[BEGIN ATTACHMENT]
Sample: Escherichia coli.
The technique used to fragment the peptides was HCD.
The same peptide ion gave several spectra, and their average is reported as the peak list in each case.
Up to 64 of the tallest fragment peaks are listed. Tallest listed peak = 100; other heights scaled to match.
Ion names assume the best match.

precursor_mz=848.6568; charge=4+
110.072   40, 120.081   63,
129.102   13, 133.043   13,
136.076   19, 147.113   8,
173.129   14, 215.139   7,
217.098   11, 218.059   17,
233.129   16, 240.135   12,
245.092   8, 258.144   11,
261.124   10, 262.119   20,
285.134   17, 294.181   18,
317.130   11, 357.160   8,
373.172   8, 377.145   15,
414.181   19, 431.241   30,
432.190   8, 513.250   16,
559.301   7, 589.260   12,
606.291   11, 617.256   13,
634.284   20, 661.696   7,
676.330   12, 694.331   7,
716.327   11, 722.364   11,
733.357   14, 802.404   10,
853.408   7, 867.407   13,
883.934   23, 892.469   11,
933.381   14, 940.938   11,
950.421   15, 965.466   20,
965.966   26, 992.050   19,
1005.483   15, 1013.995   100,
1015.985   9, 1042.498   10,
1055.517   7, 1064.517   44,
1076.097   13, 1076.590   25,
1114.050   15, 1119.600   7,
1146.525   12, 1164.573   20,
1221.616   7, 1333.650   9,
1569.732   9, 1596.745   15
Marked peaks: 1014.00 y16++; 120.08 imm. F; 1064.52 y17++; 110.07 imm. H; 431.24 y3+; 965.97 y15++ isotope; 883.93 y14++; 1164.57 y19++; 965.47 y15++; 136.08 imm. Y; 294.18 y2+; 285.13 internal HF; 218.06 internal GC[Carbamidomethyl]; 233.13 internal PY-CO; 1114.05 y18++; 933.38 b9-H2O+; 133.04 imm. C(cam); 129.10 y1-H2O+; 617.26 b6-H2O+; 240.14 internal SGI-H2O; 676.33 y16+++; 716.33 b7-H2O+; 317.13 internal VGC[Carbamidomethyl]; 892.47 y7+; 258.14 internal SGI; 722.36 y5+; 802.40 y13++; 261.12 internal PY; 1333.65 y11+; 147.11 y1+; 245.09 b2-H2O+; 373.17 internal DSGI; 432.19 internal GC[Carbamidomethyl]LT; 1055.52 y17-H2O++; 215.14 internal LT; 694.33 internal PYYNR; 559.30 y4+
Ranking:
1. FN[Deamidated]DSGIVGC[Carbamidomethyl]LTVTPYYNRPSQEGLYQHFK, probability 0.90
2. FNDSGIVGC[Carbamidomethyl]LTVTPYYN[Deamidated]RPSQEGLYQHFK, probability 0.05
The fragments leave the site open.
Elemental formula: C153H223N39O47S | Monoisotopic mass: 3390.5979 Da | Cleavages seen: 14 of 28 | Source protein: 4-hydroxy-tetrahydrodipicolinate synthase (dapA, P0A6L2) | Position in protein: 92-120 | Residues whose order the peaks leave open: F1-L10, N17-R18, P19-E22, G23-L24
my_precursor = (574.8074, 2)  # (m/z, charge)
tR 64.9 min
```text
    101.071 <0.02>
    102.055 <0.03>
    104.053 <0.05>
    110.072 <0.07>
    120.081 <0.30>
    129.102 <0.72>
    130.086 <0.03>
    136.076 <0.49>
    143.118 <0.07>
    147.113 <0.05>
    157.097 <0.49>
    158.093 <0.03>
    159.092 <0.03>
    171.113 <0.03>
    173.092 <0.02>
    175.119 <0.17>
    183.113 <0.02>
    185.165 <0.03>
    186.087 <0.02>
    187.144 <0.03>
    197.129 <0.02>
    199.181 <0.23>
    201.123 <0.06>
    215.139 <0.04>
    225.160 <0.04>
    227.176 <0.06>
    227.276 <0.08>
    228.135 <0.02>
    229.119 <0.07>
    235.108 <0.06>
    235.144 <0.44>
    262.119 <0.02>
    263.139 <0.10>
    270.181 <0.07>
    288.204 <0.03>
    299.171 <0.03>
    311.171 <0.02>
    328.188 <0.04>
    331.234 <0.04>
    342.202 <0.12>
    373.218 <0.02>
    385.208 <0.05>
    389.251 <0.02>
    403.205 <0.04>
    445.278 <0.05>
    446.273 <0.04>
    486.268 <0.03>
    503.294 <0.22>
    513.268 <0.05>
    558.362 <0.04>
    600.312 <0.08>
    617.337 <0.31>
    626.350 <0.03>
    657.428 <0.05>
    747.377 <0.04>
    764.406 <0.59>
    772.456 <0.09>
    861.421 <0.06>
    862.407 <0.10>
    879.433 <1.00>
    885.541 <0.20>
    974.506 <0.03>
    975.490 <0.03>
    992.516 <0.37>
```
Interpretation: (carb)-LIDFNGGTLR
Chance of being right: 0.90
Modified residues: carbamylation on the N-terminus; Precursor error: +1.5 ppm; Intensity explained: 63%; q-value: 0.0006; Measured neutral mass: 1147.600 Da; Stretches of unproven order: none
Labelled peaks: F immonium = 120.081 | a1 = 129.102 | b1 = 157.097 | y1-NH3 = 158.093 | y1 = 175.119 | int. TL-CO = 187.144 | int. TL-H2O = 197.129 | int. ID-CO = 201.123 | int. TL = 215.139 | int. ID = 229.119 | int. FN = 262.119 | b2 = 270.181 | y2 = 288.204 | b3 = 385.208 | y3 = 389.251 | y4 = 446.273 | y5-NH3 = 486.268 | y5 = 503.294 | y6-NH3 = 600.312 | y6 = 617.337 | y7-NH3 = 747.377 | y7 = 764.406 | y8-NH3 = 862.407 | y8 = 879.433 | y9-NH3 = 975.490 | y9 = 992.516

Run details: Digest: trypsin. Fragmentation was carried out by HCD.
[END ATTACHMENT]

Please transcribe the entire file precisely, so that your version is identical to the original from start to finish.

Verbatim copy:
Sample: Escherichia coli.
The technique used to fragment the peptides was HCD.
The same peptide ion gave several spectra, and their average is reported as the peak list in each case.
Up to 64 of the tallest fragment peaks are listed. Tallest listed peak = 100; other heights scaled to match.
Ion names assume the best match.

precursor_mz=848.6568; charge=4+
110.072   40, 120.081   63,
129.102   13, 133.043   13,
136.076   19, 147.113   8,
173.129   14, 215.139   7,
217.098   11, 218.059   17,
233.129   16, 240.135   12,
245.092   8, 258.144   11,
261.124   10, 262.119   20,
285.134   17, 294.181   18,
317.130   11, 357.160   8,
373.172   8, 377.145   15,
414.181   19, 431.241   30,
432.190   8, 513.250   16,
559.301   7, 589.260   12,
606.291   11, 617.256   13,
634.284   20, 661.696   7,
676.330   12, 694.331   7,
716.327   11, 722.364   11,
733.357   14, 802.404   10,
853.408   7, 867.407   13,
883.934   23, 892.469   11,
933.381   14, 940.938   11,
950.421   15, 965.466   20,
965.966   26, 992.050   19,
1005.483   15, 1013.995   100,
1015.985   9, 1042.498   10,
1055.517   7, 1064.517   44,
1076.097   13, 1076.590   25,
1114.050   15, 1119.600   7,
1146.525   12, 1164.573   20,
1221.616   7, 1333.650   9,
1569.732   9, 1596.745   15
Marked peaks: 1014.00 y16++; 120.08 imm. F; 1064.52 y17++; 110.07 imm. H; 431.24 y3+; 965.97 y15++ isotope; 883.93 y14++; 1164.57 y19++; 965.47 y15++; 136.08 imm. Y; 294.18 y2+; 285.13 internal HF; 218.06 internal GC[Carbamidomethyl]; 233.13 internal PY-CO; 1114.05 y18++; 933.38 b9-H2O+; 133.04 imm. C(cam); 129.10 y1-H2O+; 617.26 b6-H2O+; 240.14 internal SGI-H2O; 676.33 y16+++; 716.33 b7-H2O+; 317.13 internal VGC[Carbamidomethyl]; 892.47 y7+; 258.14 internal SGI; 722.36 y5+; 802.40 y13++; 261.12 internal PY; 1333.65 y11+; 147.11 y1+; 245.09 b2-H2O+; 373.17 internal DSGI; 432.19 internal GC[Carbamidomethyl]LT; 1055.52 y17-H2O++; 215.14 internal LT; 694.33 internal PYYNR; 559.30 y4+
Ranking:
1. FN[Deamidated]DSGIVGC[Carbamidomethyl]LTVTPYYNRPSQEGLYQHFK, probability 0.90
2. FNDSGIVGC[Carbamidomethyl]LTVTPYYN[Deamidated]RPSQEGLYQHFK, probability 0.05
The fragments leave the site open.
Elemental formula: C153H223N39O47S | Monoisotopic mass: 3390.5979 Da | Cleavages seen: 14 of 28 | Source protein: 4-hydroxy-tetrahydrodipicolinate synthase (dapA, P0A6L2) | Position in protein: 92-120 | Residues whose order the peaks leave open: F1-L10, N17-R18, P19-E22, G23-L24
my_precursor = (574.8074, 2)  # (m/z, charge)
tR 64.9 min
```text
    101.071 <0.02>
    102.055 <0.03>
    104.053 <0.05>
    110.072 <0.07>
    120.081 <0.30>
    129.102 <0.72>
    130.086 <0.03>
    136.076 <0.49>
    143.118 <0.07>
    147.113 <0.05>
    157.097 <0.49>
    158.093 <0.03>
    159.092 <0.03>
    171.113 <0.03>
    173.092 <0.02>
    175.119 <0.17>
    183.113 <0.02>
    185.165 <0.03>
    186.087 <0.02>
    187.144 <0.03>
    197.129 <0.02>
    199.181 <0.23>
    201.123 <0.06>
    215.139 <0.04>
    225.160 <0.04>
    227.176 <0.06>
    227.276 <0.08>
    228.135 <0.02>
    229.119 <0.07>
    235.108 <0.06>
    235.144 <0.44>
    262.119 <0.02>
    263.139 <0.10>
    270.181 <0.07>
    288.204 <0.03>
    299.171 <0.03>
    311.171 <0.02>
    328.188 <0.04>
    331.234 <0.04>
    342.202 <0.12>
    373.218 <0.02>
    385.208 <0.05>
    389.251 <0.02>
    403.205 <0.04>
    445.278 <0.05>
    446.273 <0.04>
    486.268 <0.03>
    503.294 <0.22>
    513.268 <0.05>
    558.362 <0.04>
    600.312 <0.08>
    617.337 <0.31>
    626.350 <0.03>
    657.428 <0.05>
    747.377 <0.04>
    764.406 <0.59>
    772.456 <0.09>
    861.421 <0.06>
    862.407 <0.10>
    879.433 <1.00>
    885.541 <0.20>
    974.506 <0.03>
    975.490 <0.03>
    992.516 <0.37>
```
Interpretation: (carb)-LIDFNGGTLR
Chance of being right: 0.90
Modified residues: carbamylation on the N-terminus; Precursor error: +1.5 ppm; Intensity explained: 63%; q-value: 0.0006; Measured neutral mass: 1147.600 Da; Stretches of unproven order: none
Labelled peaks: F immonium = 120.081 | a1 = 129.102 | b1 = 157.097 | y1-NH3 = 158.093 | y1 = 175.119 | int. TL-CO = 187.144 | int. TL-H2O = 197.129 | int. ID-CO = 201.123 | int. TL = 215.139 | int. ID = 229.119 | int. FN = 262.119 | b2 = 270.181 | y2 = 288.204 | b3 = 385.208 | y3 = 389.251 | y4 = 446.273 | y5-NH3 = 486.268 | y5 = 503.294 | y6-NH3 = 600.312 | y6 = 617.337 | y7-NH3 = 747.377 | y7 = 764.406 | y8-NH3 = 862.407 | y8 = 879.433 | y9-NH3 = 975.490 | y9 = 992.516

Run details: Digest: trypsin. Fragmentation was carried out by HCD.